Many other examples of partially allopatric winter distributions are found among waders in Britain, with birds from breeding areas to the northwest (Iceland, Greenland and Canada) wintering mainly in Ireland and western Britain, and birds from breeding areas to the northeast (Eurasia) wintering mainly in eastern Britain, the Common Snipe Gallinago gallinago providing a good example. Similarly, the Black-tailed Godwits Limosa limosa that breed in Iceland winter in the British Isles, while those that breed in continental Europe winter in Europe and western Africa. Although not strictly parallel migrations, they still result in birds maintaining the

Figure 23.3 Breeding areas, migration routes and wintering areas of three populations of Barnacle Geese Branta leucopsis and two populations of Pink-footed Geese Anser brachyrhynchus. Black shading depicts the separate breeding and wintering areas, grey the migration routes, and white spots the main stopover sites. From Madsen et al. (1999).

Figure 23.3 Breeding areas, migration routes and wintering areas of three populations of Barnacle Geese Branta leucopsis and two populations of Pink-footed Geese Anser brachyrhynchus. Black shading depicts the separate breeding and wintering areas, grey the migration routes, and white spots the main stopover sites. From Madsen et al. (1999).

Figure 23.4 Year-round separation of different subspecies of Red Knots Calidris canutus. These birds breed at high arctic latitudes around the world, different subspecies in different regions. Vertical stripes - wintering areas; horizontal stripes - stopover areas used only during southward and northward migration; cross-hatched - areas used for both stopover and wintering; shaded corridors - proven migration routes; broken shaded corridors - possible migration routes on which more information is needed. The population islandica breeds in eastern Canada-Greenland, and migrates through Iceland to winter in western Europe. The Siberian canutus stages in the Wadden Sea, across the English Channel from islandica birds, but migrates on to winter on the western coasts of Africa. The subspecies rogersi breeds in eastern Siberia and winters in southeast Australia and New Zealand. Other birds (considered piersmai) breed on the New Siberian islands and winter in northwest Australia. The race roselaari breeds in far eastern Siberia and northern Alaska and probably overwinters in Florida-Texas, and possibly the northern coast of South America. The race rufa breeds in the central Canadian arctic and winters on the Atlantic coast of Argentina. No Red Knots are known to winter around the Indian Ocean, except for vagrants. This example, along with many other shorebirds, geese and others, indicates how populations maintain their distinctive distributions year-round (Piersma & Davidson 1992).

same relative west-east sequence in both breeding and wintering areas (Wernham et al. 2002).

In parallel migration, then, allowing for geography, species maintain the same west-east distribution with respect to one another year-round. In contrast to this pattern is fan (or funnel) migration, in which birds from a small part of the breeding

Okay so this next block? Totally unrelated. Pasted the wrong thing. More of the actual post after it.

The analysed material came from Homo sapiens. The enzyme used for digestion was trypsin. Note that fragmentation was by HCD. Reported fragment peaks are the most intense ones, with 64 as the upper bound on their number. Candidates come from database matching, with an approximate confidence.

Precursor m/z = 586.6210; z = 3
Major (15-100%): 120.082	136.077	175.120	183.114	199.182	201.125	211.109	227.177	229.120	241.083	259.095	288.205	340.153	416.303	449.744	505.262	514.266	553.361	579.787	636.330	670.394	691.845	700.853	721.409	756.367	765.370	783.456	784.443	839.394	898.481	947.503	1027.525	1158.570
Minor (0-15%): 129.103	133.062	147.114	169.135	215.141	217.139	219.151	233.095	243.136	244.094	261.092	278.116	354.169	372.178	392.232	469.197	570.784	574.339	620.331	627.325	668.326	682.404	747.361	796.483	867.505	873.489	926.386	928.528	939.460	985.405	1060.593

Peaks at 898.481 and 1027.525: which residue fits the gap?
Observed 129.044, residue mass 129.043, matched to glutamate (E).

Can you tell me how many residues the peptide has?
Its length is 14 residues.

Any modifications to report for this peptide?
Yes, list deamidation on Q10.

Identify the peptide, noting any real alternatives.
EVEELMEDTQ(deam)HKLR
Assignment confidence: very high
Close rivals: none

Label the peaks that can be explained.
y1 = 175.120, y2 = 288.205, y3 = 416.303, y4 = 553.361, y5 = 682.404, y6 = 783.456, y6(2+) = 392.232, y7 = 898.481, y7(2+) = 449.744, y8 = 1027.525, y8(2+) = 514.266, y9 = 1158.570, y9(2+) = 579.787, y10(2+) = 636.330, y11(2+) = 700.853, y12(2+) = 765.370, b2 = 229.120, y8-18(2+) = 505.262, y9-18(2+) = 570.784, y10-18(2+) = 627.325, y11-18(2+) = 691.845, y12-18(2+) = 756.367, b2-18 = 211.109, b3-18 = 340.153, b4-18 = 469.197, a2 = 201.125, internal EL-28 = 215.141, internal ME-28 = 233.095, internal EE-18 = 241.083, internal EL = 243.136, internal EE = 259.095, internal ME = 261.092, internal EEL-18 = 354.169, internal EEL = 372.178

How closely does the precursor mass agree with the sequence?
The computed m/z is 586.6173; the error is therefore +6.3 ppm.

Figure 23.5 Fan migration as illustrated by Peregrine Falcons Falco peregrinus trapped and attached with radio-transmitters during winter on the Gulf Coast of Mexico (north of Tampico) and subsequently tracked to breeding areas across the Arctic. Lines connect the winter trapping site with the subsequent breeding sites but do not necessarily depict the routes flown. From details in McGrady et al. (2002).

Figure 23.5 Fan migration as illustrated by Peregrine Falcons Falco peregrinus trapped and attached with radio-transmitters during winter on the Gulf Coast of Mexico (north of Tampico) and subsequently tracked to breeding areas across the Arctic. Lines connect the winter trapping site with the subsequent breeding sites but do not necessarily depict the routes flown. From details in McGrady et al. (2002).

range can spread out to occur across a wide part of the wintering range or vice versa (Figure 23.5). This results in the individuals in particular wintering localities being drawn from a wide longitudinal spread in the breeding range or, conversely, individuals in particular breeding localities being drawn from a wide longitudinal spread in the wintering range. There is no clear dividing line between parallel and fan migration, but rather different species reveal a continuum of variation between these extremes, depending partly on geography. In other words, species show different degrees of year-round longitudinal segregation. Extreme mixing would be expected to be rare among most kinds of birds, because it would entail some individuals migrating much further than they need. However, many raptors and other soaring species become funnelled on migration through points with narrow land bridges (such as Panama) or short sea-crossings (such as Gibraltar) (Chapter 7). Their various migration routes are shaped like an hourglass, constrained in the middle.